For children learning to read, transitioning to chapter books can be both exciting and challenging. Chapter books may take several reading sessions to finish, and there are fewer illustrations to rely on for clues about what’s happening in the story.
What Is an Early Chapter Book?
The books in the library’s Early Chapter Books section have simple vocabulary, short sentences, large fonts, lots of white space, and illustrations. Many early chapter books are part of a series. Finding a series your child loves is great for keeping them motivated to read. The familiar characters and predictable storylines of these series also make it easier for young readers to understand what is happening when they start a new book in the series.
Choosing Early Chapter Books
When choosing your first early chapter books:
- Look for books with a lot of illustrations and fewer words per page. At the end of this post you'll find a booklist of some great early chapter books to start out with.
- Try the "five finger test." Have your child read a page of the book. For each word they don’t know, hold up a finger. If they don’t know 2–3 words on the page, this is a good level; it will introduce new words, but won’t be too frustrating.
- Let your child choose. They will be more motivated to read if they love the characters or subject of the books they’re reading.
When starting out with early chapter books:
- Read aloud to your child. Start reading chapter books aloud together before they can read them by themselves. This will help them get used to longer stories. Reading the beginning of a book or the first book in a series aloud is also a great way for your child to get background information about the setting and characters before starting to read the book or series themselves, which will help them to better understand what they’re reading.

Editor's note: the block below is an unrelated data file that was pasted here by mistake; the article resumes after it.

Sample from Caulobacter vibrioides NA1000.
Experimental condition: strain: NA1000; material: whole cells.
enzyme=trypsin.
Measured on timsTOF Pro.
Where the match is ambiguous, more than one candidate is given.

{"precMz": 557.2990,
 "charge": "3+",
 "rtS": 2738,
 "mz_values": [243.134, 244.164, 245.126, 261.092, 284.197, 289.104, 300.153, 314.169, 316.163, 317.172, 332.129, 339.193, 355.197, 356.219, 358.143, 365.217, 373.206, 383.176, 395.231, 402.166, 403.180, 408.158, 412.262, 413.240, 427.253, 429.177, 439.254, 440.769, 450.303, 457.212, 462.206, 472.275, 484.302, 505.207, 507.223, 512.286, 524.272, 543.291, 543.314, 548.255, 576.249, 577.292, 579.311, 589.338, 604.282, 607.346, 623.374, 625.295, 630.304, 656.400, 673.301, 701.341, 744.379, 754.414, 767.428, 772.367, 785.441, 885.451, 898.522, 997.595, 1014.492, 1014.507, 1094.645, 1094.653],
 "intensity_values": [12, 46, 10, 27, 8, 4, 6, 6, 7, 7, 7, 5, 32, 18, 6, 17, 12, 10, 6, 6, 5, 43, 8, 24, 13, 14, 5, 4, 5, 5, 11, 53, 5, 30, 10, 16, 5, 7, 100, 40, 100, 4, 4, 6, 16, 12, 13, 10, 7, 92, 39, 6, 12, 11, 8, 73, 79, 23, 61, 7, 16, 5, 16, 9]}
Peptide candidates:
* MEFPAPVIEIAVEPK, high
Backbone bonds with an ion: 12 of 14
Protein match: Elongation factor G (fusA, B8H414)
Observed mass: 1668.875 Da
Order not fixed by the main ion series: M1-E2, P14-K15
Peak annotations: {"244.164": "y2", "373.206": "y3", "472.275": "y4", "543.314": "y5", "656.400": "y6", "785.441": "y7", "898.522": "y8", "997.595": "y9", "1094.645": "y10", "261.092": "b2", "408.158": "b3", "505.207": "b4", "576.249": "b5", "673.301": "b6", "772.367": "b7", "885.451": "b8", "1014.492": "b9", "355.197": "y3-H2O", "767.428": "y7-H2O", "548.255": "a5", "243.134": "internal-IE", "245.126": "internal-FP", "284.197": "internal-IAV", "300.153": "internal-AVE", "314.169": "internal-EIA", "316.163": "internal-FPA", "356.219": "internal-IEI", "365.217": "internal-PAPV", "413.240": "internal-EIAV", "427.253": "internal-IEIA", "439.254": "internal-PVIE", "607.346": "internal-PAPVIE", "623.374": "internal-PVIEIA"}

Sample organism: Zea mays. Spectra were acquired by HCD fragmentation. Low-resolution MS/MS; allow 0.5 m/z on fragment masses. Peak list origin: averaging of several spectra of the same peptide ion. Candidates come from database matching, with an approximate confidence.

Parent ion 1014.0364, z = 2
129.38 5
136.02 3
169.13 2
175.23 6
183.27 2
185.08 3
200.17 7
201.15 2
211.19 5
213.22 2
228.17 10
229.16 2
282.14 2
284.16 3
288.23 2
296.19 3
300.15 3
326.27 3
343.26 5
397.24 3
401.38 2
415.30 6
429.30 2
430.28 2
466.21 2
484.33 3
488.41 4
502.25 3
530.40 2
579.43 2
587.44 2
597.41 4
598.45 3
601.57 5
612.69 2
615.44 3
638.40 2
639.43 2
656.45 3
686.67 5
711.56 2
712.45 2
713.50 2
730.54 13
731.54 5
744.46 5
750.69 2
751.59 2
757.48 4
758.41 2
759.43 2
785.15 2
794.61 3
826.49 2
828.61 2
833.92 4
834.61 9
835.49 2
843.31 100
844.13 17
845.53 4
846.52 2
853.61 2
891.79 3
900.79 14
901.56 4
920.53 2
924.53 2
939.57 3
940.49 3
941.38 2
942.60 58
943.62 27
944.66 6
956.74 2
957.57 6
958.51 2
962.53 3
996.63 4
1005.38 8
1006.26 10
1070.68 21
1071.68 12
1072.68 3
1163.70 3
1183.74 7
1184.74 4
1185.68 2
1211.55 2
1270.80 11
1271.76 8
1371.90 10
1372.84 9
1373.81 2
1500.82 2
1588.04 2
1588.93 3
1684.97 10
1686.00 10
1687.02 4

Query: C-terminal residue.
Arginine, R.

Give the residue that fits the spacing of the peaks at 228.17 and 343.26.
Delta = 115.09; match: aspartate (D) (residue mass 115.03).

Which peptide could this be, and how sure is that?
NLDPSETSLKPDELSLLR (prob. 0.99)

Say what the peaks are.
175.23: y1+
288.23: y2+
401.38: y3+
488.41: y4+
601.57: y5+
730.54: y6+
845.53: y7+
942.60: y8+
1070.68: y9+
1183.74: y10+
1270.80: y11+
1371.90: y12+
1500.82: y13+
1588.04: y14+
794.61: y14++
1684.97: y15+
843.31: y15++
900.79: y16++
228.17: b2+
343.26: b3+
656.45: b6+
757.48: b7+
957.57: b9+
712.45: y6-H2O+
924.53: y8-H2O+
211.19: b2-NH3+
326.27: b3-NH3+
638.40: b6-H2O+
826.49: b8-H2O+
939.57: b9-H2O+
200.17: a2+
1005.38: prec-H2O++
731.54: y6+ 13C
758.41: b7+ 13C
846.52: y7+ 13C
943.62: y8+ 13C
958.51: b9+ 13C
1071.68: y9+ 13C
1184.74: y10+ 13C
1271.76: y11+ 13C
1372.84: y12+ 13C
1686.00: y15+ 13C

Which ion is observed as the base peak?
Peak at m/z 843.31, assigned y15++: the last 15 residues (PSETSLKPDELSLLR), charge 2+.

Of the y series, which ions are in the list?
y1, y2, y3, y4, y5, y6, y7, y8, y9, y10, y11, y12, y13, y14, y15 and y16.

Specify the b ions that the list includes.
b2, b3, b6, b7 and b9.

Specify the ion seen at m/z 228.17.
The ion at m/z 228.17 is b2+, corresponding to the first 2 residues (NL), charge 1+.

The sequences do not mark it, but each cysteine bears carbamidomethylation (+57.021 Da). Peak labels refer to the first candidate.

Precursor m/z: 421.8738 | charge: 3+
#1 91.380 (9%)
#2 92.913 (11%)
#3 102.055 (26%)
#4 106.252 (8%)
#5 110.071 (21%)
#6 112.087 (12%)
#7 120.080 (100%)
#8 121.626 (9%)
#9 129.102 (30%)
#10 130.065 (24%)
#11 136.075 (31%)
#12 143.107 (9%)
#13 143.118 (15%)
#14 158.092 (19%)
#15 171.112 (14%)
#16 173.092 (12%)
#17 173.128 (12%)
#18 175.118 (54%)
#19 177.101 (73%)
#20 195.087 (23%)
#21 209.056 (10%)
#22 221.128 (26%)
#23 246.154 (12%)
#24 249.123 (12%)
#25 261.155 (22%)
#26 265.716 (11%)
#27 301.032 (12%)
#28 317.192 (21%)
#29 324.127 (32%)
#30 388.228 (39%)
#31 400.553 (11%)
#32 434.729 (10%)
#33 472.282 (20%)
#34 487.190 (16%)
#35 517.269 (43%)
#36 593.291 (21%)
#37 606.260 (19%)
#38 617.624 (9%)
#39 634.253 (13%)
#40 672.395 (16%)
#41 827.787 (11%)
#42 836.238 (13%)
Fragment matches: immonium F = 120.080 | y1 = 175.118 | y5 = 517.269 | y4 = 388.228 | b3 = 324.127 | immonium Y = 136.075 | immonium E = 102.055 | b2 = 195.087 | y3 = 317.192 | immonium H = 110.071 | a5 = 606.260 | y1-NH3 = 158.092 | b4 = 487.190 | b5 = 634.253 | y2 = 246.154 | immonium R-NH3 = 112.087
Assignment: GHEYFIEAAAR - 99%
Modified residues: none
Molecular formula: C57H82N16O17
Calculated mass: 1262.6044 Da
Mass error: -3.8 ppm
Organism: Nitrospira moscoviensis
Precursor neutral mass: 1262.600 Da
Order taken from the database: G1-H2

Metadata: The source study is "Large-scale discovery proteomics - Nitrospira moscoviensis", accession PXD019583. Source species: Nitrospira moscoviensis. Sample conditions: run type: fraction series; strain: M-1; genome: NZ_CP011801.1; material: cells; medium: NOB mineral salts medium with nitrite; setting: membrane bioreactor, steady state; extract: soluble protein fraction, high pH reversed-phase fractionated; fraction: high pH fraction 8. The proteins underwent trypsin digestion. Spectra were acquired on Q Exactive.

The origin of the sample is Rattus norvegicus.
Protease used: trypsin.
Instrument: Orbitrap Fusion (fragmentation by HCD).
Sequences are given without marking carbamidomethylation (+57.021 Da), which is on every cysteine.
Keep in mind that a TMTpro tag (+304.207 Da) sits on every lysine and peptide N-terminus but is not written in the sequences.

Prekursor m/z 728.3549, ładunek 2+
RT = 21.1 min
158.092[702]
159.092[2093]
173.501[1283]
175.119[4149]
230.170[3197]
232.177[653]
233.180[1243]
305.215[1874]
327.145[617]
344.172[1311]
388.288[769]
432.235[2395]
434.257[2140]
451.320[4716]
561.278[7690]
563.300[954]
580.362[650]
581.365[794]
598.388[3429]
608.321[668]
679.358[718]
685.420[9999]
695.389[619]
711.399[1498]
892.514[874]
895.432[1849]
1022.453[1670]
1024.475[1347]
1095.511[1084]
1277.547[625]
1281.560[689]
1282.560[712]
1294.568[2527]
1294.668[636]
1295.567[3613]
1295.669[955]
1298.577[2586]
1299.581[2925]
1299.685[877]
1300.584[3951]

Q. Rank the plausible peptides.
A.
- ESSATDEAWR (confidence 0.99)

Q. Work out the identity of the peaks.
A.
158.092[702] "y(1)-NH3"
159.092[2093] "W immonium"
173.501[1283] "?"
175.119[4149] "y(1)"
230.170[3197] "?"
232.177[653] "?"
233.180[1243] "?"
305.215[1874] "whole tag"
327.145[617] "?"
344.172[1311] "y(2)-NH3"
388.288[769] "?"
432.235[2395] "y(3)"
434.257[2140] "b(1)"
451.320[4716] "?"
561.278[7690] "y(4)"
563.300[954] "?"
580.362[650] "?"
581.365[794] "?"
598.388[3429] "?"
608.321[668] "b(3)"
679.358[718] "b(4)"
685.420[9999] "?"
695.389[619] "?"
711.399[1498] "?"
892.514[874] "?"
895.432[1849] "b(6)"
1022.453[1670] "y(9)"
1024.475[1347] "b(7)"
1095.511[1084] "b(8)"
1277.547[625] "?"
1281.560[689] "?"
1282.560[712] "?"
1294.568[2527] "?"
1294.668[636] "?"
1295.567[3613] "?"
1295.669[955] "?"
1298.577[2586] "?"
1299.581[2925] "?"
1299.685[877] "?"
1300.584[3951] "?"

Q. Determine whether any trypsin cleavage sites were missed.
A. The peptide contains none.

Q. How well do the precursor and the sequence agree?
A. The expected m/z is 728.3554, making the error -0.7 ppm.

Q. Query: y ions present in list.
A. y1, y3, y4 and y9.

- Try co-reading. Take turns reading, switching between each paragraph, page, or chapter.
- Recap the story together at the start of a reading session. This will help your child to understand what’s happening when they pick back up in the middle of the story.
- Talk about the story as you read. What do they think of the character’s actions? What might happen next?
Reading in Other Formats
While transitioning to chapter books, support the transition by reading books in different formats as well.
- Picture books: Continuing to read picture books helps to build reading confidence and vocabulary.
- Graphic novels: Graphic novels often have longer and more complex stories but are still quick to read and have illustrations that help with comprehension.
- Beginning readers: While not as long as most early chapter books, some of the higher levels of beginning readers have advanced vocabulary, help to develop longer attention spans, and may be split into a few reading sessions. There are also lots of options for kids who love non-fiction. Try levels 3 or 4 in DK Super Readers, Ready-to-Read, and National Geographic Readers.
- Early Chapter Books (National Library of New Zealand)
How to Help Your Child Transition to Chapter Books (Brightly)
Some early chapter books are longer than others. The ones on this list were chosen because they have fewer words per page, large fonts, and plenty of pictures - perfect for kids who are easing into their first chapter books!